Callaway v. United States Department of Treasury et al

District of Columbia, dcd-1:2004-cv-01506

MEMORANDUM AND OPINION. Signed by Judge Richard W. Roberts on 9/5/08.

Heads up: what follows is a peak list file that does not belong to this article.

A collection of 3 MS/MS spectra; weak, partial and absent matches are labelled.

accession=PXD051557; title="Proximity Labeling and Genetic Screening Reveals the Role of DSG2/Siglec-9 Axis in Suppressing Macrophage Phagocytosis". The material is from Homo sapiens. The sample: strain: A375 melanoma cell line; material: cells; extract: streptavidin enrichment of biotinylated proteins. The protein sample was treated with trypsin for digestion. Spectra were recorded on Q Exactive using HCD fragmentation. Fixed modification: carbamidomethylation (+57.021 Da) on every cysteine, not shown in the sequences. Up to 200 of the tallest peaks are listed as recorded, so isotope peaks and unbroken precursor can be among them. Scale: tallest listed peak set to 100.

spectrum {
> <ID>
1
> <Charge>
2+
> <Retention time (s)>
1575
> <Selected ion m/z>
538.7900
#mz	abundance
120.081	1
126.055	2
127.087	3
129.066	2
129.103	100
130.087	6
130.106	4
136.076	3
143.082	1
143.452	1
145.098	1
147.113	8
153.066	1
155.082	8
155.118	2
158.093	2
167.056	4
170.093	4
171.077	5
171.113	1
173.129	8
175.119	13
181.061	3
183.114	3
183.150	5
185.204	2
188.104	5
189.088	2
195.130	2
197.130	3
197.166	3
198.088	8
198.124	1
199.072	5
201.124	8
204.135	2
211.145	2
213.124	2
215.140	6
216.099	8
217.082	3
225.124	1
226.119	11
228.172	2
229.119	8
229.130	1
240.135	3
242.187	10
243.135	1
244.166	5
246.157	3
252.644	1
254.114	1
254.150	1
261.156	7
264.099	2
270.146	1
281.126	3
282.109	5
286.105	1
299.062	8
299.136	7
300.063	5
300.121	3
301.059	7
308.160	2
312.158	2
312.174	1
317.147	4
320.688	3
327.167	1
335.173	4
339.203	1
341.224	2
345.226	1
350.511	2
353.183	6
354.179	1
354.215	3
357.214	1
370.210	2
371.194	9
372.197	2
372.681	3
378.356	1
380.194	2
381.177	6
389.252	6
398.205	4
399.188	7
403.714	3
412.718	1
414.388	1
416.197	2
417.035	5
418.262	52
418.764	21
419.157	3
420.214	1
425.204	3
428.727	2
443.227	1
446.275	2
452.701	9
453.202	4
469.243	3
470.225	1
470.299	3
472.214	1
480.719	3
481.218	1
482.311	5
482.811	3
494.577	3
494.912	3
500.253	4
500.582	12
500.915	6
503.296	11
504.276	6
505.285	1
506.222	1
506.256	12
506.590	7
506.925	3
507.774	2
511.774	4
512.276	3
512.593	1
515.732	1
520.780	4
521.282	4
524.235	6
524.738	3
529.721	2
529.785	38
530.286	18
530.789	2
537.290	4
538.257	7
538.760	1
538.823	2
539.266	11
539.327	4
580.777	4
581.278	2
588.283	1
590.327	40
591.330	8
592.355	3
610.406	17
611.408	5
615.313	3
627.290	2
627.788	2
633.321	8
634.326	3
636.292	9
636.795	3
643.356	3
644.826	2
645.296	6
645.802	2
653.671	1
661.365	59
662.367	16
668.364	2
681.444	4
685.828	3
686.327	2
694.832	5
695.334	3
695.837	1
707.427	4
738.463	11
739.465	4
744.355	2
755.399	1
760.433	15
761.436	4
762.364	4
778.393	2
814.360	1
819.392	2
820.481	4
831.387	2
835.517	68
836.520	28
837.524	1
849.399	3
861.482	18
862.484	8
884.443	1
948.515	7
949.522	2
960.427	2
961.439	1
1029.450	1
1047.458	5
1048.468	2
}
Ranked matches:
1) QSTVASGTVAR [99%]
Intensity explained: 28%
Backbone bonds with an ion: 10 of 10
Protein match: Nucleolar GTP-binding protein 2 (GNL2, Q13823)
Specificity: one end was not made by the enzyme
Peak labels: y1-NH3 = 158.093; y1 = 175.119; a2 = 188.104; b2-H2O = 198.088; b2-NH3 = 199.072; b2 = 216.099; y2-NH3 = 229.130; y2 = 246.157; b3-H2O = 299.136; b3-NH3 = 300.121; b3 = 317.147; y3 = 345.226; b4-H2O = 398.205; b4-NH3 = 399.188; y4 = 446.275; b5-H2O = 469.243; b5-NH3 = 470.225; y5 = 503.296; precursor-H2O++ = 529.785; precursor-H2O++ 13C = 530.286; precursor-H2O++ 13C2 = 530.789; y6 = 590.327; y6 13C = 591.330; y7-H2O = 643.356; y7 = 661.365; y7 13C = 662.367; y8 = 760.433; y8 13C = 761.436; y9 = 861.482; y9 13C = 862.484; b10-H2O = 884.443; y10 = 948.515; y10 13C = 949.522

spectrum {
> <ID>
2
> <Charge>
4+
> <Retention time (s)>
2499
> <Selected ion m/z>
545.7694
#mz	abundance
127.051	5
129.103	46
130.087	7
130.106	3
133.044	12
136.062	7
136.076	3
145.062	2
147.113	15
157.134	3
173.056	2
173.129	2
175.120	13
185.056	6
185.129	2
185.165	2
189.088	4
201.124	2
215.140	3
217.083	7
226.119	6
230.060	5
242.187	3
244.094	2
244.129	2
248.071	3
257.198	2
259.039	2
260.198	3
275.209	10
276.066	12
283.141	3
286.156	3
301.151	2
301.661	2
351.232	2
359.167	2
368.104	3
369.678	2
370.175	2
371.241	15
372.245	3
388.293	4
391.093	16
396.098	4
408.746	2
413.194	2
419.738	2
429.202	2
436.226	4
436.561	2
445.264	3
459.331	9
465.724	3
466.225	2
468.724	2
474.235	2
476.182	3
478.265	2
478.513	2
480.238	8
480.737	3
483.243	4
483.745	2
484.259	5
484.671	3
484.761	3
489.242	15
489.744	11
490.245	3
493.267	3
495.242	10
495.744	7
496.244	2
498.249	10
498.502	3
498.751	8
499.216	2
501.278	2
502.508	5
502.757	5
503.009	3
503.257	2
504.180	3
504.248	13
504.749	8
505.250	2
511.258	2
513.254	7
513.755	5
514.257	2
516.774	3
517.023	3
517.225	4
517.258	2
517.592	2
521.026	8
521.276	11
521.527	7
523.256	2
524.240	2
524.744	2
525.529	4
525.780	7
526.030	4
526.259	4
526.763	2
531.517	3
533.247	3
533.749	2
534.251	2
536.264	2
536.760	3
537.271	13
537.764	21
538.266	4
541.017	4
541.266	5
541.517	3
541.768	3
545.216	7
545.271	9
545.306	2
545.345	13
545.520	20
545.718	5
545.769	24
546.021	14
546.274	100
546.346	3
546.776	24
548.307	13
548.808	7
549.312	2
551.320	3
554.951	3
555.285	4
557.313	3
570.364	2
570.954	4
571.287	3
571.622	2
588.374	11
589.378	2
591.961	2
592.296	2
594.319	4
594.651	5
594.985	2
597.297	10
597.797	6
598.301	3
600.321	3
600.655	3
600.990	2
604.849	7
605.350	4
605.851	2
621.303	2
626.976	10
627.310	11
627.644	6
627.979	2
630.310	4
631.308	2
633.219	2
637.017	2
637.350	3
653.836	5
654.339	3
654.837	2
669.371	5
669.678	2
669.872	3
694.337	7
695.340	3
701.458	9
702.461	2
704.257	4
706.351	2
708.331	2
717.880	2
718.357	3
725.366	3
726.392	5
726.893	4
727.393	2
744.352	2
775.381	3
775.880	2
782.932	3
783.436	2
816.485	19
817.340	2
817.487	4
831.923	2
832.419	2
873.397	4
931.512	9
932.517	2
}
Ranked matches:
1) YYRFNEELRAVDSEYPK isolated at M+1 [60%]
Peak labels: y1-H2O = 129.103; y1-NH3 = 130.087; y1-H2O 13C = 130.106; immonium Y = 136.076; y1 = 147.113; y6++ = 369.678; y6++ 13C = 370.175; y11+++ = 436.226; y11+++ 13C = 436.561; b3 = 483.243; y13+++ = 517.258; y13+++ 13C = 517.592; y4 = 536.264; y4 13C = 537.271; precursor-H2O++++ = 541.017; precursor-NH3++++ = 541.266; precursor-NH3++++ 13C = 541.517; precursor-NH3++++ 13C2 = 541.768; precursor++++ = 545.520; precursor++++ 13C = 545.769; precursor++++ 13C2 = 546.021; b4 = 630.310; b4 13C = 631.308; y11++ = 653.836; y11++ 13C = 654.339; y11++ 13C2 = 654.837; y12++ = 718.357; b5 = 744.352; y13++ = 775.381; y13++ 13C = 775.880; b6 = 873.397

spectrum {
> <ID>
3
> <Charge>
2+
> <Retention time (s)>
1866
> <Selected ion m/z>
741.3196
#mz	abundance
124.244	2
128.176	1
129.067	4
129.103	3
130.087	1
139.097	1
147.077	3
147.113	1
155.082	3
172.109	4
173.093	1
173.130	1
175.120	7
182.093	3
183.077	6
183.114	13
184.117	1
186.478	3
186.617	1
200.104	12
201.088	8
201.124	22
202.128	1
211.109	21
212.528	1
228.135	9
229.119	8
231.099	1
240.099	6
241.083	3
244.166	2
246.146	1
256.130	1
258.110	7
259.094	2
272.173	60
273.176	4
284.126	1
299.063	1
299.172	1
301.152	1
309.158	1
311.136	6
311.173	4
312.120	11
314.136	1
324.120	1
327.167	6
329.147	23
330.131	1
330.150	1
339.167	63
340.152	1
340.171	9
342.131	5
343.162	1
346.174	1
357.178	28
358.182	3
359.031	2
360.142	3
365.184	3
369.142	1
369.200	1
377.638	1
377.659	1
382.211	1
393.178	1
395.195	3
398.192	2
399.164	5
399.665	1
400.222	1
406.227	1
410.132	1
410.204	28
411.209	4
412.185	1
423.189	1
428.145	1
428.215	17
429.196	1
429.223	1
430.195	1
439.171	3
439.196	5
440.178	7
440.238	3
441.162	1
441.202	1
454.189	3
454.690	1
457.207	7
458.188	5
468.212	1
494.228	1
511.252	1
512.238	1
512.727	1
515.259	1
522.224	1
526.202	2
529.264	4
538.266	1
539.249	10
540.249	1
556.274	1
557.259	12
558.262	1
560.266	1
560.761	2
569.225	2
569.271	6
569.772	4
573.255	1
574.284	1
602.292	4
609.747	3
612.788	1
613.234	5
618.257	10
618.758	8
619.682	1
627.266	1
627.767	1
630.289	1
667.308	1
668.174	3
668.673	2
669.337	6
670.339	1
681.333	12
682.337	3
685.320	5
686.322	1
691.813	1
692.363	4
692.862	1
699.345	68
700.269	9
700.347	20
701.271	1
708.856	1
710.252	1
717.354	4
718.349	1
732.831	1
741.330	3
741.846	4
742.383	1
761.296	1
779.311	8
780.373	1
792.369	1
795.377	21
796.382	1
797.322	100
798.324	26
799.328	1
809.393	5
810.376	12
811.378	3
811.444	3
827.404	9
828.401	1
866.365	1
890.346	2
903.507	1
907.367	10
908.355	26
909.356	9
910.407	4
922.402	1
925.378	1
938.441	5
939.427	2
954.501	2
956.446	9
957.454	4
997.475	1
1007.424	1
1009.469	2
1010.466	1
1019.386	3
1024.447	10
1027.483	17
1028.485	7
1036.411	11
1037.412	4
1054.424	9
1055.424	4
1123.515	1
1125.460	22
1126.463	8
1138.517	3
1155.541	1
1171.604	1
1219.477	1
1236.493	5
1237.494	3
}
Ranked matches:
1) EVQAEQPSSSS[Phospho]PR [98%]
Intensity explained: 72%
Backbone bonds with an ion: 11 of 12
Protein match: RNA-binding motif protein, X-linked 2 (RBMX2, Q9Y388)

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UNITED STATES DISTRICT COURT FOR THE DISTRICT OF COLUMBIA HENRY CALLAWAY, Plaintiff, v. Civil Action No. 04-1506 (RWR) UNITED STATES DEPARTMENT OF TREASURY, et al., Defendants. MEMORANDUM OPINION Defendants have filed a Second Renewed Motion for Summary Judgment ("Defs.' 2d Renewed Mot.").1 For the reasons stated below, summary judgment will be granted for defendants. I. BACKGROUND Plaintiff brought this action pursuant to the Freedom of Information Act ("FOIA"), see 5 U.S.C. § 552, to challenge responses to requests for information submitted to the Executive 1 Also pending is plaintiff's Motion to Alter or Amend Judgment, which will be treated as a motion for relief from judgment or order under Fed. R. Civ. P. 60(b). Plaintiff does not cite Rule 60(b) in his motion and therefore does not specify the provision on which he relies. It appears that only the "catch-all" clause of Rule 60(b)(6) would apply. "[M]otions to reconsider under Rule 60(b)(6) apply only to 'extraordinary situations' and 'should be only sparingly used.'" United States v. Pollard, 290 F. Supp. 2d 153, 157 (D.D.C. 2003) (quoting Twelve John Does v. District of Columbia, 841 F.2d 1133, 1140 (D.C. Cir. 1988)). A careful review of plaintiff's motion reveals that he raises the same arguments set forth in his previous filings. Absent a showing of extraordinary circumstances to warrant relief under Rule 60(b)(6), the motion must be denied. 1 Office for United States Attorneys ("EOUSA") and to the United States Customs Service ("Customs") in May 1998. The August 31, 2007 Memorandum Opinion and Order concluded that the EOUSA properly withheld accounts of grand jury witness testimony under Exemption 3. Further, the Opinion concluded that Customs' search for records responsive to plaintiff's FOIA request was adequate and that it properly withheld information under Exemptions 2, 7(C), 7(D) (regarding one confidential informant under an implied assurance of confidentiality), 7(E), and 7(F). Both defendants released all reasonably segregable information, and the defendants' Renewed Motion for Summary Judgment motion was granted in part on these issues. Defendants' motion was denied in part without prejudice, however, for two reasons. First, the EOUSA's search for records responsive to plaintiff's request for Kenneth Sanders' proffer statement was inadequate. Second, Customs failed to explain its reasons for withholding under Exemption 7(D) the identities of and information provided by confidential sources providing information under an express grant of confidentiality. Defendants have addressed these matters in their Second Renewed Motion for Summary Judgment. II. DISCUSSION A. Kenneth Sanders' Proffer Statement In a narrowed request to the EOUSA, assigned Request No. 98-2163-S, plaintiff sought four specific items, one of which was "a clean legible copy of KENNETH SANDERS['] PROFFER STATEMENTS TO THE GOVERNMENT." Memorandum of Points and Authorities in Support of Defendants' Motion for Summary Judgment ("Defs.' Mot."), Kornmeier Decl., Ex. C at 1 (emphasis in original). The items pertained to plaintiff's criminal case, No. 95-290-CR-T-21(E), in the United States District Court for the Middle District of 2 Florida, Tampa Division. See id. "All documents relating to [plaintiff] and his co-defendants [were] compiled together in plaintiff's criminal case file." Defs.' 2d Renewed Mot., Galbán IV Decl. ¶ 2. Staff at the United States Attorney's Office for the Middle District of Florida ("USAO/MDFL") searched the criminal file on several occasions for a document that was entitled "proffer statement." See id. ¶¶ 3, 5; Memorandum of Points and Authorities in Support of Defendants' Renewed Motion for Summary Judgment, Galbán III Decl. ¶ 5. Plaintiff persuasively argued that a proffer statement might be included in more than one type of document. See Plaintiff's Opposition to Defendants' Supplemental Statement of Material Facts As To Which There Is No Genuine Issue at 5. The Court concurred, finding that it may not have been reasonable to limit its search for a document entitled "proffer statement." In its supporting declaration, the EOUSA clarifies that the searches for a proffer statement made by Kenneth Sanders were not "limited [] by looking solely for documents that were entitled 'proffer statement.'" Defs.' 2d Renewed Mot., Galbán IV Decl. ¶ 4. Rather, staff "searched by looking for any references to Kenneth Sanders' name and then examining the content of any information pertaining to him." Id. Plaintiff responded that "from all documents and declarations submitted by the defendants. . . the adequacy of searches. . . pertaining to KENNETH EDWARD SANDERS' proffer statements are sufficient enough to warrant the granting of summary judgment to defendant[] EOUSA." Plaintiff's Motion in Non Opposition In Part to Defendants['] Second Renewed Motion for Summary Judgment at 1. Accordingly, defendants' motion with respect to the Sanders proffer statement will be granted as conceded. 3 B. Exemption 7(D) Customs withheld "the identit[ies] of and information provided by confidential sources the disclosure of which would impede law enforcement investigations." Defs.' Mot., Fields I Decl. ¶ 38. "All except one of [the] confidential sources in this case were granted express confidentiality." Id. Because Customs provided no further explanation or evidence that these particular sources "spoke with an understanding that the communication would remain confidential," United States Dep't of Justice v. Landano, 508 U.S. 165, 172 (1993), Customs failed to justify its decision to withhold this information under Exemption 7(D). The agency addressed this deficiency in the instant motion. According to Customs' supporting declaration, the information withheld under Exemption 7(D) was "contained in various Reports of Investigation (ROIs) pertaining to an underlying criminal investigation involving the plaintiff." Defs.' 2d Renewed Mot., Marshall Decl. ¶ 7. These reports "document from inception through completion all activities associated with the investigation," id., and "contain information that detail[s] the activities of confidential sources that were utilized in the investigation." Id. ¶ 8. Review of the reports showed that "all but one of these confidential sources are identified. . . by a source symbol code."2 Id. When these sources provided information to government law enforcement personnel in the course of the investigation, "it was the established policy of [Customs] – and it remains the current policy [] – to provide a source symbol code only for sources who have been expressly assured confidentiality." Id. 2 "A source symbol code is used as an administrative reporting tool to protect the actual, sensitive identity of a confidential source in records maintained by [Customs]." Marshall Decl. ¶ 8. The codes themselves properly are withheld under Exemption 2. 4 Where a law enforcement agency relies on express assurances of confidentiality to justify its decision to withhold information under Exemption 7(D), it must offer "probative evidence that the source did in fact receive an express grant of confidentiality." Campbell v. United States Dep't of Justice, 164 F.3d 20, 34 (D.C. Cir. 1998) (quoting Davin v. United States Dep't of Justice, 60 F.3d 1043, 1061 (3d Cir. 1995)). Such evidence may take many forms, including notations on the face of the withheld document, an official's personal knowledge about the source, a statement from the source, or documents discussing practices or policies for dealing with the source at issue or similarly situated sources. Id. Here, a declarant with "firsthand knowledge" of Customs' policy with respect to the assignment of source symbol codes explains that codes are assigned only to those expressly granted an assurance of confidentiality. Defs.' 2d Renewed Mot., Marshall Decl. ¶ 8. Defendant thus justifies its decision to withhold this information under Exemption 7(D).3 3 Plaintiff's opposition neither mentions nor addresses Customs' decision to withhold information pertaining to confidential informants under Exemption 7(D). If "a plaintiff files an opposition to a dispositive motion and addresses only certain arguments raised by the defendant, a court may treat those arguments that the plaintiff failed to address as conceded." Buggs v. Powell, 293 F. Supp. 2d 135, 141 (D.D.C. 2003) (citations omitted); Stevenson v. Cox, 223 F. Supp. 2d 119, 121 (D.D.C. 2002). Customs' motion, then, will be treated as conceded. 5 III. CONCLUSION Defendants have shown their compliance with FOIA in responding to plaintiff's May 1998 FOIA requests. Accordingly, summary judgment will be granted for defendants. A final Order accompanies this Memorandum Opinion. Signed this 5th day of September, 2008. /s/ RICHARD W. ROBERTS United States District Judge 6